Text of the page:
Sunday, December 14, 2008

NYADFF: Where Are You Going Moshe?

Sharia law is not much fun, even for Muslims. Just ask the good citizens of the provincial Moroccan town of Bejjad. To keep their neighborhood bar open, they will resort to desperate measures, including protecting the town’s last Jewish resident in Hassan Benjelloun’s Where are You Going Moshe, which screened at the New York African Diaspora Film Festival.

It might not be as popular as Rick’s in Casablanca but the bar owned by the Frenchman Pierre does a good business. According to the local penal code, the sale of alcohol is expressly permitted to non-Muslims, so as long as there are Jews and Christians still living in Bejjad, the bar stays open. Unfortunately, the dying Pierre will just barely outlive the late King Mohammed V, who was considered the protector of Morocco’s Jewish population. With his death, the Jews of the newly independent state concluded it was time to get out while the getting was good. When the last one leaves Bejjad, the bar closes, which much distresses Mustapha, the prospective new owner.

However, there is one lone holdout. Though an ardent supporter of Israel, Shlomo’s heart and his music are in Bejjad, which serves Mustapha’s purposes. Rechristened Chez Shlomo, the last Jew in Bejjad holds court every night, playing his beloved oud, for his grateful Muslim friends. Of course, the religious authorities are less than thrilled with the relationship, leading to concerns for Shlomo’s safety.

Though very real, the film downplays Shlomo’s potential peril, preferring to keep the tone light. In fact, it is quite charming. It has much the same appeal of a film like The Band’s Visit, but might be even more commercial. Moshe takes the audience back to a gentler time, when Jews and Muslims could be friends and neighbors, without considering it any big deal. Obviously, that changed in Morocco. As a voiceover explains following the opening credits, the country’s Jewish population numbered over 300,000 in 1945, whereas now it is about one percent of that figure.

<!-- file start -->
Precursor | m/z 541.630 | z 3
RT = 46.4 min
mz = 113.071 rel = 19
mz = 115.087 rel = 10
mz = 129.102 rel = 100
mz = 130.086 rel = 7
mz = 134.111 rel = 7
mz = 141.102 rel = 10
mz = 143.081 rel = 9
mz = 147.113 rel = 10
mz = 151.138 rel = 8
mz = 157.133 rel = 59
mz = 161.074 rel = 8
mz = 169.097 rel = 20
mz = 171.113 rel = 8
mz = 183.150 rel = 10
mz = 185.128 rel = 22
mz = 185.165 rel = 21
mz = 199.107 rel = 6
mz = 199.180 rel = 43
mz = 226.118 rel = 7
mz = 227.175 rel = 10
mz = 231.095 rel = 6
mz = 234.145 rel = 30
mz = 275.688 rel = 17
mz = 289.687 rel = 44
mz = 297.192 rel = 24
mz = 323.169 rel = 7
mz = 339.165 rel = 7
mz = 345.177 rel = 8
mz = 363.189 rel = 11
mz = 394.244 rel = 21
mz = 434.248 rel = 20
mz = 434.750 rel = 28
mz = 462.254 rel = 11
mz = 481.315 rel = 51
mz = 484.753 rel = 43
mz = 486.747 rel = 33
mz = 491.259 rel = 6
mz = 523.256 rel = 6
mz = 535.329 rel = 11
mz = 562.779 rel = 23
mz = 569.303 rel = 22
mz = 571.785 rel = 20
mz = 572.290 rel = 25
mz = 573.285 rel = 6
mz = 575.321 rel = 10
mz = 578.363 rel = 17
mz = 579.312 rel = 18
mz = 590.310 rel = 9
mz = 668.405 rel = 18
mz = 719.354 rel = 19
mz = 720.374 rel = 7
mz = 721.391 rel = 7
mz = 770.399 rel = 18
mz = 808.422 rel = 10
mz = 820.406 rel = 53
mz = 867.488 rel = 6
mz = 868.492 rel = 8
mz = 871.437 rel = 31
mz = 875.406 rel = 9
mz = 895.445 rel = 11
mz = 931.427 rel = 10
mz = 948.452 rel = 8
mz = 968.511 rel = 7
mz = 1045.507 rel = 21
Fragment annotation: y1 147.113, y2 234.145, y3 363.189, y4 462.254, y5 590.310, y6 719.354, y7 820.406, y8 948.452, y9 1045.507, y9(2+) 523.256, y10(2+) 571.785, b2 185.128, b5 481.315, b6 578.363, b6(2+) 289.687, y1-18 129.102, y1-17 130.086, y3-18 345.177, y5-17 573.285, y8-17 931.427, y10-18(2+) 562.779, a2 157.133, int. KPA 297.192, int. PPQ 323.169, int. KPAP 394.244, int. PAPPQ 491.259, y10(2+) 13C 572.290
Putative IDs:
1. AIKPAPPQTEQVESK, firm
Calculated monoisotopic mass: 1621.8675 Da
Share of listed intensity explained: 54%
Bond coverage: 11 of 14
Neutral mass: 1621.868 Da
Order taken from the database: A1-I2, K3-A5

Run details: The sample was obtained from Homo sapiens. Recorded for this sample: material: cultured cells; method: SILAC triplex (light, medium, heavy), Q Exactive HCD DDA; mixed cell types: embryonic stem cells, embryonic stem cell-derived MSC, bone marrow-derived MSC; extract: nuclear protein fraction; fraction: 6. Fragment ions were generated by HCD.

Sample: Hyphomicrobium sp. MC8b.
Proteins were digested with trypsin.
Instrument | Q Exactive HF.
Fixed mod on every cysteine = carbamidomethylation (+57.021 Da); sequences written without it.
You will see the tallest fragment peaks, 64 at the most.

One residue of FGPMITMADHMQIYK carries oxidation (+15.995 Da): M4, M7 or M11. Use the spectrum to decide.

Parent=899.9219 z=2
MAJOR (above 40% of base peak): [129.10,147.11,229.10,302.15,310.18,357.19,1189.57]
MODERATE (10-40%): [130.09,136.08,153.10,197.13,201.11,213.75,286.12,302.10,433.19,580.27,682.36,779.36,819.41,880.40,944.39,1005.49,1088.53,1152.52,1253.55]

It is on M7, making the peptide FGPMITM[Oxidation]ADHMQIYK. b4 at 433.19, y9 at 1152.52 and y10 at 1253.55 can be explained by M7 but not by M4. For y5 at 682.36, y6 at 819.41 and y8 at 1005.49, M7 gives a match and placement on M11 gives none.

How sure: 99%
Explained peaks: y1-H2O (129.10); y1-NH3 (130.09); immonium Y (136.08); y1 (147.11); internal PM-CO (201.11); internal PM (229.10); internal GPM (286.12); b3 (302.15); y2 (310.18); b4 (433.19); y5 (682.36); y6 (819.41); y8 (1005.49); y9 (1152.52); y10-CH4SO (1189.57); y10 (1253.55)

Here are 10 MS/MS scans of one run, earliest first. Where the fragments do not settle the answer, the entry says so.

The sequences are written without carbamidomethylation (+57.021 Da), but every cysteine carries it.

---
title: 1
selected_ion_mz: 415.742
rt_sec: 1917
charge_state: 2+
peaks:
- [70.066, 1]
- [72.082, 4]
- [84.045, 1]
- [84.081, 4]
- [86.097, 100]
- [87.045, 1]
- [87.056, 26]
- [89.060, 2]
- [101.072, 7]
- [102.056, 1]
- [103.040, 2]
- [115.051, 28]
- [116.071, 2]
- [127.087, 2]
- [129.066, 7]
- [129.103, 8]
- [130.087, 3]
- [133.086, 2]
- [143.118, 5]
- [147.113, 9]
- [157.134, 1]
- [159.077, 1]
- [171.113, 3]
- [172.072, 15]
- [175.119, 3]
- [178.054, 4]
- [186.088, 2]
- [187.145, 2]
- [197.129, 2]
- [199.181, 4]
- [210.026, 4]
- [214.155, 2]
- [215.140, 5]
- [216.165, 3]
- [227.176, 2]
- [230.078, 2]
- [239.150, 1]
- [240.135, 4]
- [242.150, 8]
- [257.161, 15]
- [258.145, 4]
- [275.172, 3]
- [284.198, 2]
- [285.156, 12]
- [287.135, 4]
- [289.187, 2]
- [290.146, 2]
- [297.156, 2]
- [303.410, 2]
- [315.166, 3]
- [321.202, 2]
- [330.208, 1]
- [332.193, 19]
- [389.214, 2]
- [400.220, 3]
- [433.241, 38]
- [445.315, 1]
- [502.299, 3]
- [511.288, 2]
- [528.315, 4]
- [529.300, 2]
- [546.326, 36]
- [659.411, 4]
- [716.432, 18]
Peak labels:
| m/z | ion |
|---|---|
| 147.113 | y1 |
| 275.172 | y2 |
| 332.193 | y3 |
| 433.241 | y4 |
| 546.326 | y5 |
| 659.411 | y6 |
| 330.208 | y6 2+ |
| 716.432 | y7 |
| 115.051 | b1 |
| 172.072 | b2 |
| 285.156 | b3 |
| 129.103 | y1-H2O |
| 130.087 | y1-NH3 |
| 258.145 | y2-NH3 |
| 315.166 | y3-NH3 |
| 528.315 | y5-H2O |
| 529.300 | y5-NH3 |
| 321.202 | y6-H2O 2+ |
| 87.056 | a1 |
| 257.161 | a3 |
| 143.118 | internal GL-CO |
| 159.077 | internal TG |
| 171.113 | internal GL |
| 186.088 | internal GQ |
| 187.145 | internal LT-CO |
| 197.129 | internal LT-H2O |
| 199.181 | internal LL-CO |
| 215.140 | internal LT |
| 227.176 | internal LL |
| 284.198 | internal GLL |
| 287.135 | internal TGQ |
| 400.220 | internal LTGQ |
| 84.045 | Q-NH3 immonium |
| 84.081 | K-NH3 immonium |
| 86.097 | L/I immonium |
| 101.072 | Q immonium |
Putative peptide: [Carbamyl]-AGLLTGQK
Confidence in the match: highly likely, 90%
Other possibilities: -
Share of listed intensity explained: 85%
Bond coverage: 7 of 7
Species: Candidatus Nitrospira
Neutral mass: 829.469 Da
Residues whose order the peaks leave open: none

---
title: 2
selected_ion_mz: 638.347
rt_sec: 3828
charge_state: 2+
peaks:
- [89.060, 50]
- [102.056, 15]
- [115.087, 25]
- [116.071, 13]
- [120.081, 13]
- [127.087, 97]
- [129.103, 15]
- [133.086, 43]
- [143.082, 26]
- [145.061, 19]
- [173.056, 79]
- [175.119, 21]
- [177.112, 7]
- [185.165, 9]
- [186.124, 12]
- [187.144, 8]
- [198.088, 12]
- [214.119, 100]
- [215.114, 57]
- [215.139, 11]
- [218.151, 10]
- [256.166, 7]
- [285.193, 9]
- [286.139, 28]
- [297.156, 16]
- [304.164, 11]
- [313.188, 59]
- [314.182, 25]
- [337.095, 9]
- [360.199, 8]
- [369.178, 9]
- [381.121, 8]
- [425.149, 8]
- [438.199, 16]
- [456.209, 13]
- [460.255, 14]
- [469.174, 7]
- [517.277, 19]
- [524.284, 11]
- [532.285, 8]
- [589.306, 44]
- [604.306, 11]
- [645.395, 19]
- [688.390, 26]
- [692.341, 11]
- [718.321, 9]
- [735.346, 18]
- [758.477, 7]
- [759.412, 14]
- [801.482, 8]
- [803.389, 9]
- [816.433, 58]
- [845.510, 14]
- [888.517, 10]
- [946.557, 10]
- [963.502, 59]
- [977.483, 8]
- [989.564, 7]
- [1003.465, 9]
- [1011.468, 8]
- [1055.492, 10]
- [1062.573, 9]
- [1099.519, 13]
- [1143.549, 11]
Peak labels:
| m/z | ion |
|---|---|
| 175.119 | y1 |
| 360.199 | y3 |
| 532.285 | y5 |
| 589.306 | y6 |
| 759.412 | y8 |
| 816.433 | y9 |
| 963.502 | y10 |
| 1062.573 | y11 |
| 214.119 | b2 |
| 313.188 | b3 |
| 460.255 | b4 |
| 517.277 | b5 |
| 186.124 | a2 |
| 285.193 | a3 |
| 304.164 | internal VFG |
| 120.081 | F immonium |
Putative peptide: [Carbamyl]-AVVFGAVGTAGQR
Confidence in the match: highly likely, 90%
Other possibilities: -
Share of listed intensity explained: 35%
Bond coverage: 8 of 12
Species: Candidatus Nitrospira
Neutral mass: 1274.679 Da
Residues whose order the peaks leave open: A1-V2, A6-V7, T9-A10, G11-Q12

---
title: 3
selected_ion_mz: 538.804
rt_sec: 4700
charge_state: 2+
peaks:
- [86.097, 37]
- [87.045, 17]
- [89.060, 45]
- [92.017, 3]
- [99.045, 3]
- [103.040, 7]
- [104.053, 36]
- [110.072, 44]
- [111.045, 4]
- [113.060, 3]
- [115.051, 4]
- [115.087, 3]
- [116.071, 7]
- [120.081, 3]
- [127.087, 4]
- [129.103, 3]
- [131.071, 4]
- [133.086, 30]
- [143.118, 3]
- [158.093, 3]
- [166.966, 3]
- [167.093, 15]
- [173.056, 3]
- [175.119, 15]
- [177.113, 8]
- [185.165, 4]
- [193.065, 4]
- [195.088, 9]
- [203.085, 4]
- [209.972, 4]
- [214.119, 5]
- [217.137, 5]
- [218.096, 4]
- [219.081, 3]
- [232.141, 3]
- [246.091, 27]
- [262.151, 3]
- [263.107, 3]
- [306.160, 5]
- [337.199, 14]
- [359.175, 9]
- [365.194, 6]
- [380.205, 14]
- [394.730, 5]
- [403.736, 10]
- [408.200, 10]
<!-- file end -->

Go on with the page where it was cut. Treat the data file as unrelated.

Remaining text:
Actor and oud player Simon Elbaz brings true soul to the role of Shlomo. Like a graduating college student, he knows he has to move on, but cannot bear to leave the site of so many important memories. It is a richly human performance. Indeed, the entire ensemble cast credibly brings the town of Bejjad to life on the screen, under Benjelloun’s sensitive direction.

To his credit, Benjelloun treats his characters with respect, avoiding stereotypes altogether. It is encouraging to see such a movie produced in Morocco, but controversy surrounding the title somewhat tempers one’s optimism. Benjelloun’s first title, My Brother the Jew was evidently nixed by the Moroccan government. (Of course, our protagonist is named Shlomo. There is a Moshe, but he is a minor character, Bejjad’s barber, who leaves in the first wave of clandestine immigration. Maybe Moshe sounded less Jewish than Shlomo to the censors.)

Regardless of titles, Benjelloun’s film itself is wise and gentle. It tackles some tricky issues, but deftly maintains its light touch. Probably the best film of the festival, Moshe screened during the NYADFF’s special Night in Morocco. This year’s NYADFF concludes with special screenings today and Tuesday night.